Superstar companies also feel the threat of disruption

Turnover at the top means market competition may work better than we thought

Rana Foroohar

A couple of years ago, I interviewed an executive at a major US technology platform, who told me something that made me scoff.

I was pressing him on the fact that, in the “superstar” economy of today, in which a small number of companies, sectors and cities take more and more of the overall economic pie than they did 20 years ago, businesses like his were winnowing out competition, and thus decreasing innovation. He replied that, in fact, his company — large and powerful though it was — felt it was always in danger of being disrupted. At the time, I wrote the remark off as self-serving cognitive bias.

But an interesting piece of new research on the superstar economy has made me question that first reaction. According to a McKinsey Global Institute report, which will be released on Thursday, there is much more mobility in the winner-take-all world than we might have thought.

The report analyses nearly 6,000 of the world’s largest public and private companies, each with annual revenues greater than $1bn and which together make up 65 per cent of global corporate pre-tax earnings.

Among this group, the top 10 per cent (the “superstar” companies) take 80 per cent of economic profit — defined as a company’s invested capital multiplied by its returns above the cost of that capital. The top 1 per cent alone takes 36 per cent of the pie.

We know who some of the top 10 per cent are — they include the high-margin Faang companies (Facebook, Apple, Amazon, Netflix and Google) as well as others who have been able to exploit the value of intangible assets such as software, data, patents, and brands. We also know that the network effect allows such companies to ringfence markets quickly and at scale, giving them big competitive advantages.

But what the MGI report shows is that there is much more churn among that top 10 per cent than we might have expected. In fact, the report shows that about half of the top 10 per cent of companies fell out of that top tier every business cycle — and that 40 per cent of those dropouts fell all the way down to the bottom 10 per cent.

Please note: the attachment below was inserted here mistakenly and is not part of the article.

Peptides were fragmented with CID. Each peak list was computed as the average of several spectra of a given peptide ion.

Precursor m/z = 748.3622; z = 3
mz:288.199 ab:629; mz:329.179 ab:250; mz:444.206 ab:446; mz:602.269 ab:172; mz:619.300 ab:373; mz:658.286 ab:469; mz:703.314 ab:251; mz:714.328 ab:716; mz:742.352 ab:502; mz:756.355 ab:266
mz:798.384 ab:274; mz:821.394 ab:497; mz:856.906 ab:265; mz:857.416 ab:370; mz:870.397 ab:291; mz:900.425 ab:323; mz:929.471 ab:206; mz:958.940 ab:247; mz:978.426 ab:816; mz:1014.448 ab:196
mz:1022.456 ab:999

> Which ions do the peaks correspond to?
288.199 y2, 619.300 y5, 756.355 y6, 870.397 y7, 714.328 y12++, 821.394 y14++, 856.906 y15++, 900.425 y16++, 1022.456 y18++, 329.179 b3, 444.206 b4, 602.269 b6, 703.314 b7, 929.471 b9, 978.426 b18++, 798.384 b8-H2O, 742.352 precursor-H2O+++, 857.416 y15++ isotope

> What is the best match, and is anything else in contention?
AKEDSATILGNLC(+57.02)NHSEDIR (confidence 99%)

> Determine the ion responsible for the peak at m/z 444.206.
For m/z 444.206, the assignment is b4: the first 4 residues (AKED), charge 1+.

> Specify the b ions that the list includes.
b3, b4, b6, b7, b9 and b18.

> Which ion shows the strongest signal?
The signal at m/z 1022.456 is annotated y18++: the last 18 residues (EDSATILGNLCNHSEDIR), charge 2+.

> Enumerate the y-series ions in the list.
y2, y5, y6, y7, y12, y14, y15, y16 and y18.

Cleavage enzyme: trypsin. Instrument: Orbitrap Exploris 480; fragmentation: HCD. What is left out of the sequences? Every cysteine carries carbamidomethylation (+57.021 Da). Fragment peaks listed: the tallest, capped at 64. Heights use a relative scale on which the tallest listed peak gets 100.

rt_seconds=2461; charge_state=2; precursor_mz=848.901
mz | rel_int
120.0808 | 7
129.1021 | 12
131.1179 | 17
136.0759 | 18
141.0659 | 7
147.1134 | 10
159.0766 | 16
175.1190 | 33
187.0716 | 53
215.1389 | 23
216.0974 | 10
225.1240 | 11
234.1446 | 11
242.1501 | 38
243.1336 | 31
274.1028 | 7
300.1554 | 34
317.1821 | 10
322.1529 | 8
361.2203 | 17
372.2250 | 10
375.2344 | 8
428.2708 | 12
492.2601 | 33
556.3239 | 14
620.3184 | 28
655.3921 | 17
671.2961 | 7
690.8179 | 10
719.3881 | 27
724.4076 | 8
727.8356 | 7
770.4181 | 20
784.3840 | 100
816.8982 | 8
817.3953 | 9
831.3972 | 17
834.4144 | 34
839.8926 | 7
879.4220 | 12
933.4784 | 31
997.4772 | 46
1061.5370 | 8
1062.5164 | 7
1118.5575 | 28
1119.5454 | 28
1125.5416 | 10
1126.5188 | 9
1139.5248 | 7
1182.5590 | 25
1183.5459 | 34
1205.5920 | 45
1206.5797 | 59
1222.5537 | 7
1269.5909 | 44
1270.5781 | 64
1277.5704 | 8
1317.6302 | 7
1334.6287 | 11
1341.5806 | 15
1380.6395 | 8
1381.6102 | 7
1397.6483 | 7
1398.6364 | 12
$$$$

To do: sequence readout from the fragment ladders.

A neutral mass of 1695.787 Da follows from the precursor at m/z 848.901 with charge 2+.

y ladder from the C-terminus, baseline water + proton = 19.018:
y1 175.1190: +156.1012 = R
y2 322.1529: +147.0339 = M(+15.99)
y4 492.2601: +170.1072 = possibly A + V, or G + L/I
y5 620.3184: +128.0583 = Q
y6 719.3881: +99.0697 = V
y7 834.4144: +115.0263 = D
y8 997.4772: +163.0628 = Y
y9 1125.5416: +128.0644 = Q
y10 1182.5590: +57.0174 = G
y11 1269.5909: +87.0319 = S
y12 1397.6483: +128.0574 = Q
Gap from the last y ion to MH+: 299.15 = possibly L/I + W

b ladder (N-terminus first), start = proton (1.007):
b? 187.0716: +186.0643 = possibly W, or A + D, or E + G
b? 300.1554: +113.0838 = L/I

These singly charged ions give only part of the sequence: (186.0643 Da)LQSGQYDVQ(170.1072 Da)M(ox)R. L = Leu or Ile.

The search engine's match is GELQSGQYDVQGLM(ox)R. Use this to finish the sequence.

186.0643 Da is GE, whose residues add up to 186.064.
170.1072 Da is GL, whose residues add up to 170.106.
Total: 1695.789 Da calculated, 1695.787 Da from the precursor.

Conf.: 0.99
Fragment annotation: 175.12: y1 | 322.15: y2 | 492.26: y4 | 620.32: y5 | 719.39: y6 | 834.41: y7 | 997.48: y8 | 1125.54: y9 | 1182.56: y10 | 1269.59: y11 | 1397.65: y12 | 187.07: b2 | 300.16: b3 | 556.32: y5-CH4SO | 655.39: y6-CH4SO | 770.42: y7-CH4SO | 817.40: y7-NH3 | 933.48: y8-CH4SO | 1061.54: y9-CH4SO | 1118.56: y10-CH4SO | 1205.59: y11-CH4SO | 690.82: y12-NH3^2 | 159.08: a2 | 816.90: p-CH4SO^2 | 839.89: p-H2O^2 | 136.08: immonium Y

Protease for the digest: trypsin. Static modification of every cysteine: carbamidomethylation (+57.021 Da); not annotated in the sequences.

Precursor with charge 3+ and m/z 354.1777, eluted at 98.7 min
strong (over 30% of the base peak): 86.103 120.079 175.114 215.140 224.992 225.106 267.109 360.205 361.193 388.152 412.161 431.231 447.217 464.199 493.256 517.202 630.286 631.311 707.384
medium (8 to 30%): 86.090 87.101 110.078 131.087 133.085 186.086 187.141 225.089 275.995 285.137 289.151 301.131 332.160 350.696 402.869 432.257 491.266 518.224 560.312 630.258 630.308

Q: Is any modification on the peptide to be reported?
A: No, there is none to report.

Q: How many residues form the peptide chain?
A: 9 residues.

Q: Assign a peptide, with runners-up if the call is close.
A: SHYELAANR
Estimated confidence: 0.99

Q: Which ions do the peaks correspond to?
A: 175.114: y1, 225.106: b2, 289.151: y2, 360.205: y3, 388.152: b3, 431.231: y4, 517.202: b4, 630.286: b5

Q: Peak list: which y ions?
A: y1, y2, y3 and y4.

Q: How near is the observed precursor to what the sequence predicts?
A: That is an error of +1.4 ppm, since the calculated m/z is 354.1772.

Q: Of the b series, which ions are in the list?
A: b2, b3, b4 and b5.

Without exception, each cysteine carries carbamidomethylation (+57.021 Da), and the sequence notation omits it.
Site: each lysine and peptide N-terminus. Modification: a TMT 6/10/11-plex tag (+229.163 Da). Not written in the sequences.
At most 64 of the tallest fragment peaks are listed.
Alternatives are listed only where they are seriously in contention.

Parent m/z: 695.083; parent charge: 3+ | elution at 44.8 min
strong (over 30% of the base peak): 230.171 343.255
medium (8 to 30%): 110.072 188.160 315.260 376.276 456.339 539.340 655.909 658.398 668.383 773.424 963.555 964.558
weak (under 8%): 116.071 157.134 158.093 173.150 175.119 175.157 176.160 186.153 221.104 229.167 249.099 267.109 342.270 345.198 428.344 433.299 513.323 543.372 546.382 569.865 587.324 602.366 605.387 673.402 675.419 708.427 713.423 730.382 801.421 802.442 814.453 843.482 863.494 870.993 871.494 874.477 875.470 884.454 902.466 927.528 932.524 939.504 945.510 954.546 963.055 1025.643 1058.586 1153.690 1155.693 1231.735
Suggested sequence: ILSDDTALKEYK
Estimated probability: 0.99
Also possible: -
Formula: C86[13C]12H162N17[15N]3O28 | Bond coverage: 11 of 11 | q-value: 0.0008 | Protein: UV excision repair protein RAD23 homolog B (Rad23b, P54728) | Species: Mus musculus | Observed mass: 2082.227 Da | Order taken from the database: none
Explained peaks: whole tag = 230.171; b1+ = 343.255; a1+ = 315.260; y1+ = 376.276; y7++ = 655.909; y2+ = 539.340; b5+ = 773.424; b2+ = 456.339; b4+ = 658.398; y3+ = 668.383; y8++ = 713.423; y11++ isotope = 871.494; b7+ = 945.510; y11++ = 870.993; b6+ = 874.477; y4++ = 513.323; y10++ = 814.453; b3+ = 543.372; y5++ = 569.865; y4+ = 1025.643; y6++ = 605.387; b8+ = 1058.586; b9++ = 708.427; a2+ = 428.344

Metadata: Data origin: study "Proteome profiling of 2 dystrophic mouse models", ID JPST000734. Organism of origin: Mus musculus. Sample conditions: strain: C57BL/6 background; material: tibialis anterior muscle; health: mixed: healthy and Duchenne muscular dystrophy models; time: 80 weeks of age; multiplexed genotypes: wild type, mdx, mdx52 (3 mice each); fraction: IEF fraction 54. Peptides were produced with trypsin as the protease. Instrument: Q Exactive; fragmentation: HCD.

Meanwhile, a scrappy few were able to climb all the way from the bottom decile to the top during the same period. “Firms at the very top of the scale are capturing a lot of profit,” says MGI director James Manyika, who led the research. “But there’s also a fair bit of competition at the top.”

The diversity of both the top 10 per cent and 1 per cent is far greater today than it was 20 years ago. These companies include not just the usual suspects from Silicon Valley but also those from many other sectors (a number of global banks and manufacturing companies are in the top tier) and geographies (there are plenty of western multinationals on the list, but also many fast-growing Chinese businesses).

Why is it that companies can rise so fast, and fall so much further, faster, than they did a couple of decades ago?

Part of the answer clearly has to do with globalisation — when an idea hits, the potential market for it is much greater than in the past, and the access to global capital to scale up that idea is greater, too.

It is worth thinking about this point at a time when the value of globalisation is being challenged. If profitability is predicated on being able to quickly and easily access global markets, reversing those forces will surely change the picture dramatically.

But the churn in the superstar economy also reflects the fact that certain individual companies, no matter their sector, are able to leverage the tools of the new economy — networks, data, and ideas — and others are not. One of the more worrisome details revealed in the report is that the bottom 10 per cent of businesses is destroying as much value as the top 10 per cent is creating.

While there are still many questions to be asked and answered about why this might be, one point seems clear. The losers tend to own more things — tangible assets like factories and equipment — whereas the winners are concerned with leveraging intangible assets.

To understand this idea better, take a look at The Seventh Sense: Power, Fortune, and Survival in the Age of Networks, by Joshua Cooper Ramo, the co-director of consultancy Kissinger Associates. The book is a particularly readable parsing of the economic, political and social effects of this shift.

The idea that there is turnover in the superstar economy is important. It means that forces of economic competition may be working better than we have assumed. And yet, the churn at a company and sector level is not being spread equally within countries. In fact, we are seeing more geographic bifurcation than ever before. In the US, for example, just 10 per cent of all counties take 90 per cent of the GDP.

The result is a handful of cities that are like “luxury products”, in the words of former mayor of New York City Michael Bloomberg. It also produces a growing crop of left-behind cities that could become like Detroit or Minneapolis — places where forgotten populations and polarised politics are the norm.

If we cannot find a way to bridge that divide, more competition within the top corporations will not matter.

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